Brisbane, 2001. A hot, humid afternoon, a busy pedestrian thoroughfare. A busker stands in front of a small plantation filled with birds of paradise and bromeliads.
At least I thought he was a busker. Then he started playing. His portable amp was turned up too loud, he struck out-of-tune strings with no respect for rhythm or melody; he paused between chords and with painful effort forced his fingers into new shapes.
I was 18, travelling Australia alone. Deep into a Kerouac phase and obsessed with ideas of beat – convinced that there was wisdom to be mined from these philosophers of the street. He noticed me watching. I noticed the 6-pack of FourX at his feet.
I can’t remember how we started talking. How long the conversation went or what else was said, but one line sticks with me. For accuracy, I’d recommend reading it in the broadest Aussie accent your imagination can muster.
“I wanted to learn guitar, so I thought, if I’m gonna learn it I might was well get paid for it.”
I couldn’t afford to support his endeavour. I wished him luck and walked away, back to my travels, to home and to university, into my thirties via careers, start-up dreams, and life. All the while hampered by one of creativity’s most persistent curses. Perfectionism.
With retrospect, I can’t help thinking I should have listened a little harder that day. I’d have heard more than out of tune chords and slurred speech. I’d have heard the confidence to stand in the middle of the street and not give a damn what anyone else might think.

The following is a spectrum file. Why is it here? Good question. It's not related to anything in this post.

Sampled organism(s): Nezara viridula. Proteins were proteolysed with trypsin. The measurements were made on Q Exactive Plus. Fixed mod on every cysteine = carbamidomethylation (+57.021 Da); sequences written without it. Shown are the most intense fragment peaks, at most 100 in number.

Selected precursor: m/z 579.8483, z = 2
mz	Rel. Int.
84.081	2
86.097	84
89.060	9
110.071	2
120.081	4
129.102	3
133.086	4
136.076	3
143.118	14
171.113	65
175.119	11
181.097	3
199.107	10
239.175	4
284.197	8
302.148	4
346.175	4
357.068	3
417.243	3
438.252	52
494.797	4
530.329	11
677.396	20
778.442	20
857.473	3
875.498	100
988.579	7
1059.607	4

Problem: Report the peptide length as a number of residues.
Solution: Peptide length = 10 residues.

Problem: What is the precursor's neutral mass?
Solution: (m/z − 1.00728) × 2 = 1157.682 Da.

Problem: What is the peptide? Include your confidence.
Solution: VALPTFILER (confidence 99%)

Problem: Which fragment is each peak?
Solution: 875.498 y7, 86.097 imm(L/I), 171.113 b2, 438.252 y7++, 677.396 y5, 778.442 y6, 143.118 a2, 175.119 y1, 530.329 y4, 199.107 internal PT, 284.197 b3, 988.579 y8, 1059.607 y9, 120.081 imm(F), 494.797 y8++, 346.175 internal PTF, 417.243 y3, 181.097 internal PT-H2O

It’s an extreme and imperfect example, I’m aware. I don’t want to suggest we all rush outside with our new instruments, fag-packet business plans or half-baked inventions and began demanding money. But a measured dose of that spirit – the willingness to not wait, but do – could have helped me a lot over the years. So many projects self-judged not quite good enough – just a little longer, a couple more tweaks.
What I’ve learned, when, either by chance or necessity, I’ve had to share ideas and projects before I would ever dare call them ready, is that these are the ones that have had success.
The world breathes life into your dreams. The catch is that you have to let it see them first.
Saying them, writing them, doing them, makes them real – it forces new levels of urgency and ramps up the excitement. People come on board and tell you what’s good. It makes you accountable in whole new ways.
And if they’re not good enough? Then you learn that a whole lot quicker too. But not through the ridicule or embarrassment that perfectionism can have us fear – think of my guitarist, a street filled with hundreds of people and not one (bar me, a fan) paying attention. No, people are too busy to mock projects that don’t interest them; before you start to succeed there’s just silence and it’s a safe place to play. The challenge of getting a new idea heard isn’t to avoid embarrassment but to catch attention. The best – maybe the only – way to learn this is to try.
So don’t wait. Do.
Put up that website and see what people think. Send out that short story or demo tape. Post that Medium article you’re not sure about. Introduce yourself with that funky new title you’ve thought up and see how it feels. Wear that hat.
Because two strong ironies exist around perfectionism. The first is that perfection is the ultimate rainbow’s end, never quite attainable no matter how hard you try. But the second is that you’ll only get close when you ignore perfectionism, and test ideas live.
I’d like to think that 15 years on, my guitarist friend is a virtuoso player, drawing crowds on sunny Brisbane afternoons. That along the way he found the tunes to get people to drop money in his upturned cap, that he honed them and learned more of the same. I’d like to think he does gigs in the local bars, has a small and loyal following, a couple of CDs.
Why not? He was going the right way about it.
This post was also published on Medium